The Guardian Has Been Bought by The Onion, And No One Noticed

3153008490_29b82f8788_bEarlier this week The Guardian published a clickbait piece which argued that Terry Pratchett was no literary genius. At the time I identified it as trolling, but now I'm not so sure.

A couple new pieces have come across my desk which have convinced me that The Guardian has taken to publishing satirical articles alongside its more serious pieces, and is neglecting to identify which is which.

The Guardian continued its transformation into a Daily Mail / Onion mashup on Friday with a work of satire about how academics were being "hoodwinked" into writing expensive books which no one (other than academic libraries) will buy and which no one will read.

Penned by an anonymous academic, the piece is replete with obviously bogus statements like "I can’t believe anyone would write a book that would be too expensive for anyone to buy", which one colleague supposedly told the writer.

The article is premised on the assumption that academics would be tricked when they were cold-called and asked if they would like to write a book:

So I got the editor on the phone and he asked if I had an idea for them. “Sure,” I said, trying to sound enthusiastic. “Perhaps I could write a book about…” – and here I started piling up ugly-sounding buzzwords.

I could hear how he momentarily drifted off, probably to reply to an email, and when I was done with my terrible pitch, he simply said: “Great!”

“The best thing now,” he continued, “is if you could jot down a few pages, as a proposal, which we could then send out to reviewers.” He paused a second, then added: “If you have any friends who could act as reviewers and who you think could sign off on the project, then that’d be great.”

These types of publishers exist, yes. Edwin Mellen Press is one well-known example. And they will publish just about anything (including your undergraduate thesis), but no one who does business with them is hoodwinked.

The academics who do sign with those publishers are laying the tenure/publication game, and I am sure that whoever penned this piece for The Guardian is aware of that.

This anonymous academic knew that they were writing a work of fiction. They did not mean for this to be taken seriously, just like the piece that this same anonymous academic wrote two weeks ago. That article posited that academics needed to be managed, a premise so ridiculous that I don't have a response.

I also have no response to this editorial:

The Guardian

Okay, that one is literally a satirical play on The Guardian's editorials, but for a moment there you weren't sure.

And that's my point.

The Guardian was a respectable news organization that has taken to leavening its news coverage with satire, and they've neglected to identify which is which.

At least with The Onion, we know that we're reading satire. And with the Daily Mail, we know they make shit up. But The Guardian published legit stories. They may do both low brow and high brow reporting, but they were legit.

But now they're mixing in satirical pieces.

How is one supposed to tell the difference?

About Nate Hoffelder (11466 Articles)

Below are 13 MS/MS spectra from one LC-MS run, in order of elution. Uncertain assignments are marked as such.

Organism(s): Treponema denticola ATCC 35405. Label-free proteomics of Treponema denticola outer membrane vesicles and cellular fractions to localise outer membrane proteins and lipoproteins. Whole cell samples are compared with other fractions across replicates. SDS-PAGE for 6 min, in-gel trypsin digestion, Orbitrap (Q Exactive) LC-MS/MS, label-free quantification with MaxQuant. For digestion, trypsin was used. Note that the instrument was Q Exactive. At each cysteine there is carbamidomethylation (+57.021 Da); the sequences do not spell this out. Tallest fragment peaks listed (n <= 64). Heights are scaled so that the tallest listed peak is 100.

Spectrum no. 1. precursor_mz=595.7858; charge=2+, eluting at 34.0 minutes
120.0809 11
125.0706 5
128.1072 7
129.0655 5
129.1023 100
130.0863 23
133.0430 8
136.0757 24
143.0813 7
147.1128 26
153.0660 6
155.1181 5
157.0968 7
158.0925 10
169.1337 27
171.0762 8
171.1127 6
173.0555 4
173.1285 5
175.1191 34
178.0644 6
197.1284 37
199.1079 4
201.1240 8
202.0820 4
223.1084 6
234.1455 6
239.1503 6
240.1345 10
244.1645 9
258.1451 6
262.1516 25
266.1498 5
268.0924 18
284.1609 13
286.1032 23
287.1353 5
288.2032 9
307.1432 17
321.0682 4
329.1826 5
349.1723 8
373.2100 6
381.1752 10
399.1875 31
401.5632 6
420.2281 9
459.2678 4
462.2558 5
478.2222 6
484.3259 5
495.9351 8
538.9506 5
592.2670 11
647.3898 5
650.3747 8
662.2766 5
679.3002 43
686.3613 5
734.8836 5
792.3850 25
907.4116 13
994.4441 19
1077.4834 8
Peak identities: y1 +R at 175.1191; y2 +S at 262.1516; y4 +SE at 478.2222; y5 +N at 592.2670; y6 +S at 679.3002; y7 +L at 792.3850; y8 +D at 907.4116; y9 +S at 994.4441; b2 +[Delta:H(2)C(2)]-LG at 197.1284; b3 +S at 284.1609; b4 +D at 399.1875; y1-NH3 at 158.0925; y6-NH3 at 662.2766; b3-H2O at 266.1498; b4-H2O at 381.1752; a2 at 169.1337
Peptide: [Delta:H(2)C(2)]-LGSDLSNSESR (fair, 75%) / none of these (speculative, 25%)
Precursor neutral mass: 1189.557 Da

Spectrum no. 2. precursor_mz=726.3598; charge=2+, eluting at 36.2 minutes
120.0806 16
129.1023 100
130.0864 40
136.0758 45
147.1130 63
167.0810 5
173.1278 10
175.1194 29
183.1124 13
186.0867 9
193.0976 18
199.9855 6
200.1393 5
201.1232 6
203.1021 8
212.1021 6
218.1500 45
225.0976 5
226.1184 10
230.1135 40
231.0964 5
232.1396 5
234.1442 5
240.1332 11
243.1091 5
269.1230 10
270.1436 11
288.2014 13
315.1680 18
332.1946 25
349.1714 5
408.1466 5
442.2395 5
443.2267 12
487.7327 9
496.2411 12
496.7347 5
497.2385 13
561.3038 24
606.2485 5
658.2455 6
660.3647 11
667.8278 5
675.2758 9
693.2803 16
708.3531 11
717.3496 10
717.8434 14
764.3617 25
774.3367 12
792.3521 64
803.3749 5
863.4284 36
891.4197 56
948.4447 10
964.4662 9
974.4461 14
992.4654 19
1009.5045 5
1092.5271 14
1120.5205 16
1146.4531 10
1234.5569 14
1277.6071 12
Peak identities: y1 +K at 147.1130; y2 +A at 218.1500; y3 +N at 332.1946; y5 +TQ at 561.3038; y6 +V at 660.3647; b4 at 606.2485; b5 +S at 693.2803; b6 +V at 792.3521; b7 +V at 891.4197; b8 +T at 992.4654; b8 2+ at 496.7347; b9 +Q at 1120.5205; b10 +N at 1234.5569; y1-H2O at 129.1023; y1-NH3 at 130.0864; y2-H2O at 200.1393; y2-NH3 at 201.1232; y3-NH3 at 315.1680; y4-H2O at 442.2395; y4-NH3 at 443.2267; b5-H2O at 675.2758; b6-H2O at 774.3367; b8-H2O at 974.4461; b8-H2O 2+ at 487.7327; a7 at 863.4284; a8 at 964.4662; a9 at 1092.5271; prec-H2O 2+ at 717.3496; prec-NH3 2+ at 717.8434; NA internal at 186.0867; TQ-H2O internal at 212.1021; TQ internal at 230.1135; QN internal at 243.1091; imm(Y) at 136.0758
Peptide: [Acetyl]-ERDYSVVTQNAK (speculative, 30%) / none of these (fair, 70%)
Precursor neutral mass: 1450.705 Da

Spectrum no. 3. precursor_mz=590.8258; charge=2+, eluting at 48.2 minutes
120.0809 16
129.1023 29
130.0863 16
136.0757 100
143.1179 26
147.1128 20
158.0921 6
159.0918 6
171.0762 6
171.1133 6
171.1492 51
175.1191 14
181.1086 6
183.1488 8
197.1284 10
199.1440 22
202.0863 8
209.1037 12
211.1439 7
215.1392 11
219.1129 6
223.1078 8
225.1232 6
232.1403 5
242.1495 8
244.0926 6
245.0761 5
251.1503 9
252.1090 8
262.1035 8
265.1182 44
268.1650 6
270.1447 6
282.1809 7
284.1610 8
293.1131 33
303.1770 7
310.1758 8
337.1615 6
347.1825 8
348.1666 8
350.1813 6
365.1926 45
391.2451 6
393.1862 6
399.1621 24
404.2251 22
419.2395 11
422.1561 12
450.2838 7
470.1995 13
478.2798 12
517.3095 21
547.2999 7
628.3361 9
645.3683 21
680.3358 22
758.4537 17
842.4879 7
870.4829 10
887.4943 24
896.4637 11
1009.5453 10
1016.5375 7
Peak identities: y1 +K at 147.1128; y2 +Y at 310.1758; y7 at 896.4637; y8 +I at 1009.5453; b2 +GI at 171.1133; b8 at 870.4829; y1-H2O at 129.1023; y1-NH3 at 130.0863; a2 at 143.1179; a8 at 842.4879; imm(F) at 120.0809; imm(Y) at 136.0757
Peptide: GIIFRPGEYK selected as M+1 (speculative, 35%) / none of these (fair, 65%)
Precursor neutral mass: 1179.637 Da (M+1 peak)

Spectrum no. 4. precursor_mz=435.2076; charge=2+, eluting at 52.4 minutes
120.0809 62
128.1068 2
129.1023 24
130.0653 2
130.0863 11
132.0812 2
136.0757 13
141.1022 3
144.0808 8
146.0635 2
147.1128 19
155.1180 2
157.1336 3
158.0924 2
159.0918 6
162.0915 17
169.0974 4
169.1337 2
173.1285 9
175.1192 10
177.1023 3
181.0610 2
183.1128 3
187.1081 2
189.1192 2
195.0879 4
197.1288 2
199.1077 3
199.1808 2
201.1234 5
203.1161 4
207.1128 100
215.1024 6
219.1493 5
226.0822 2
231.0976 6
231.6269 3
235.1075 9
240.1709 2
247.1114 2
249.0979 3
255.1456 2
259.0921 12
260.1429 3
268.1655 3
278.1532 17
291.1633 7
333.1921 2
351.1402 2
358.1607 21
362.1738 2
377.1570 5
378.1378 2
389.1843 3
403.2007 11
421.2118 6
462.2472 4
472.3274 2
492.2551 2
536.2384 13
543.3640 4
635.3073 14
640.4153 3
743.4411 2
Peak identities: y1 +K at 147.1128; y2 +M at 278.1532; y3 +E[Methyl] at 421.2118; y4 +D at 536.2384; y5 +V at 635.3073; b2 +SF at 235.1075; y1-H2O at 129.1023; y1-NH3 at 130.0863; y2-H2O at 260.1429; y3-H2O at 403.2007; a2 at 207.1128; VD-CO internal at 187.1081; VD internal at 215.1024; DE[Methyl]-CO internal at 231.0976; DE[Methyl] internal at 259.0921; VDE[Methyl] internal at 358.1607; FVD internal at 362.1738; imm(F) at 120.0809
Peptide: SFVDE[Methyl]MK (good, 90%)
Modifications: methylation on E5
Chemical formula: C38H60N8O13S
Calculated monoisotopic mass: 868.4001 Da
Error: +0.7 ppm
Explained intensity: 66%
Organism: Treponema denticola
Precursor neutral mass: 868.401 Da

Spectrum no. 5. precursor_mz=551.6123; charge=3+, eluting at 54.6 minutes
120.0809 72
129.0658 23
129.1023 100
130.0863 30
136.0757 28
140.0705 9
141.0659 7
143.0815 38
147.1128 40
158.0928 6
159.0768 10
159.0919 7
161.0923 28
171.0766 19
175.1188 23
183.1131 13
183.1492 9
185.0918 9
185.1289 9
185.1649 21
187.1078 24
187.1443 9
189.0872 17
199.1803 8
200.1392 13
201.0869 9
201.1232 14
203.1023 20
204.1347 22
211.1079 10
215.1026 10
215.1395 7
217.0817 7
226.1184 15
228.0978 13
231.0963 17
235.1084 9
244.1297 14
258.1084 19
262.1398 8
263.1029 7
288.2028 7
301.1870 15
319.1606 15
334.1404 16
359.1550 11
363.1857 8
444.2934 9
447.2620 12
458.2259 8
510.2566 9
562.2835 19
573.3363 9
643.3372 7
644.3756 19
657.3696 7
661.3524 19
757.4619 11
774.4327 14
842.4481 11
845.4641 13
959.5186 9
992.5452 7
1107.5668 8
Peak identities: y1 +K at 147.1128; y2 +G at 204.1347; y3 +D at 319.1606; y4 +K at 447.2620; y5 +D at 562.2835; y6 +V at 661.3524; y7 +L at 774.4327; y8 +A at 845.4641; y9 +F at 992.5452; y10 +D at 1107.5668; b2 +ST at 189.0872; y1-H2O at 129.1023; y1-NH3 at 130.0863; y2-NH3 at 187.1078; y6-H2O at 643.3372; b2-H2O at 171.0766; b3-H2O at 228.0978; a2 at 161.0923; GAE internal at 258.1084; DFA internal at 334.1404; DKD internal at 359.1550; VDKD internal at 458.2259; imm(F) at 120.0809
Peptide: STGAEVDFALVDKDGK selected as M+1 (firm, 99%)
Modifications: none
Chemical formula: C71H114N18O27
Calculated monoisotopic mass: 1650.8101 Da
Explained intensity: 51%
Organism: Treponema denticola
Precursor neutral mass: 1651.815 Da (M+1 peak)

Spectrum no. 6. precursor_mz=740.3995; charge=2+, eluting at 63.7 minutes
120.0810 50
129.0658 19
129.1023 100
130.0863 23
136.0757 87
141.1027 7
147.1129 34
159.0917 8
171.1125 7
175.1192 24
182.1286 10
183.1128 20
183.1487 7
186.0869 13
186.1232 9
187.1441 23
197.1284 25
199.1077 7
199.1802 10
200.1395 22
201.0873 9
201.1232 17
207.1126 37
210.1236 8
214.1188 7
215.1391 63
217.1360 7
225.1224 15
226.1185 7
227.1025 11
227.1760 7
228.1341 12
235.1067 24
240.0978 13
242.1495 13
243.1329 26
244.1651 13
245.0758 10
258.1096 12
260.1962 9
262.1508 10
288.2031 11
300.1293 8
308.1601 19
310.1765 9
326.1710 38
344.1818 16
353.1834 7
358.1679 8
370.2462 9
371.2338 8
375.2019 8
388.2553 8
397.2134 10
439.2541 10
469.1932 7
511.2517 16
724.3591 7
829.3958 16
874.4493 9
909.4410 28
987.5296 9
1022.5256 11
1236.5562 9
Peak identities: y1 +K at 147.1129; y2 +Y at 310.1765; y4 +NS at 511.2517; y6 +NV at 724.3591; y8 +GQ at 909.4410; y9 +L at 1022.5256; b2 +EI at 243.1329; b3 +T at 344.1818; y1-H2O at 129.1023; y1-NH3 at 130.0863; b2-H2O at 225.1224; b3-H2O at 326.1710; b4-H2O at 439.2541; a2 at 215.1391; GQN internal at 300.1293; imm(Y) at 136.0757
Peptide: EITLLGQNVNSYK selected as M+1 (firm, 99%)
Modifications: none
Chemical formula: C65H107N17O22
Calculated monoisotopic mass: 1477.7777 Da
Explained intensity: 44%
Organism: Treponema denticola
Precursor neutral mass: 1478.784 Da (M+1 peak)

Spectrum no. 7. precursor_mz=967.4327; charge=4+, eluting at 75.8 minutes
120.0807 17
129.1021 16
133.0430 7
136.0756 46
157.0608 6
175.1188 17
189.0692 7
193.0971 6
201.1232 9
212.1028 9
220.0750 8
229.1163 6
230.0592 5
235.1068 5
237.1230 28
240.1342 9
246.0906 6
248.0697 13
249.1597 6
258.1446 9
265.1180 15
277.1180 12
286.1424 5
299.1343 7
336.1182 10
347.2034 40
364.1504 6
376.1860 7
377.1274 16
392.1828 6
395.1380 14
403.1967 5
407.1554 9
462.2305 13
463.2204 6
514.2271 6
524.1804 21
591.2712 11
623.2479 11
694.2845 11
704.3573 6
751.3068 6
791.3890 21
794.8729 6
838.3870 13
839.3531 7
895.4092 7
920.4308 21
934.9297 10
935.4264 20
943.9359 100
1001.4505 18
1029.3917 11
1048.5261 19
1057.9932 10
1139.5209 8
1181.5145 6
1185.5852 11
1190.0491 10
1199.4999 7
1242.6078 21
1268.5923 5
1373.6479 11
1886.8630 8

Nate Hoffelder is the founder and editor of The Digital Reader: "I've been into reading ebooks since forever, but I only got my first ereader in July 2007. Everything quickly spiraled out of control from there. Before I started this blog in January 2010 I covered ebooks, ebook readers, and digital publishing for about 2 years as a part of MobileRead Forums. It's a great community, and being a member is a joy. But I thought I could make something out of how I covered the news for MobileRead, so I started this blog."

5 Comments on The Guardian Has Been Bought by The Onion, And No One Noticed

  1. Why is it that April first is the only day of the year most folks carefully check news stories for satire?

    • For the same reason that I don’t automatically assume that they’re intentionally lying to me: I assume that the they’re on the up and up.

      No one expects deception from a news source like The Guardian. When they publish something, we expect for the article to mean what it says, just like we assume that they’re telling the truth.

      But with satire, the writer expects it won’t be taken seriously.

  2. Could it possibly be, that Americans simply do not understand the gentle arts of subtle satire and winking irony , sans the billboard signage of tags and shouty, obvious, hyperbolic headlines?

    • That earlier Pratchett piece made a lot of people genuinely angry, and this piece on academic publishing has people on Twitter remarking about the stupidity or ignorance of the writer. If that was not The Guardian’s intent then the paper should reconsider their editorial policy.

      It’s entirely possible that Americans are missing the cues for British humor, but if that is the case then the fault lies with The Guardian. There are a heck of a lot more Americans online than Brits, and The Guardian needs to anticipate its audience.

      And no, it’s not that British cues are more subtle, just that they are different from American cues.

  3. I’ve just had a look through the rest of the anonymous academic articles. They’re not satire, at least not intentionally so – it’s possible that the anonymous contributor was writing satirically (if so he was being quite subtle) but that doesn’t appear to be the Guardian’s intention in commissioning the pieces. Worth noting this is a blog on the site as opposed to representing the ‘voice of the Guardian’. Also the premise at least is that each piece is written by a different ‘anonymous academic’, so the management and publishing articles were ostensibly not written by the same author. See the link below which explains the point of the blog:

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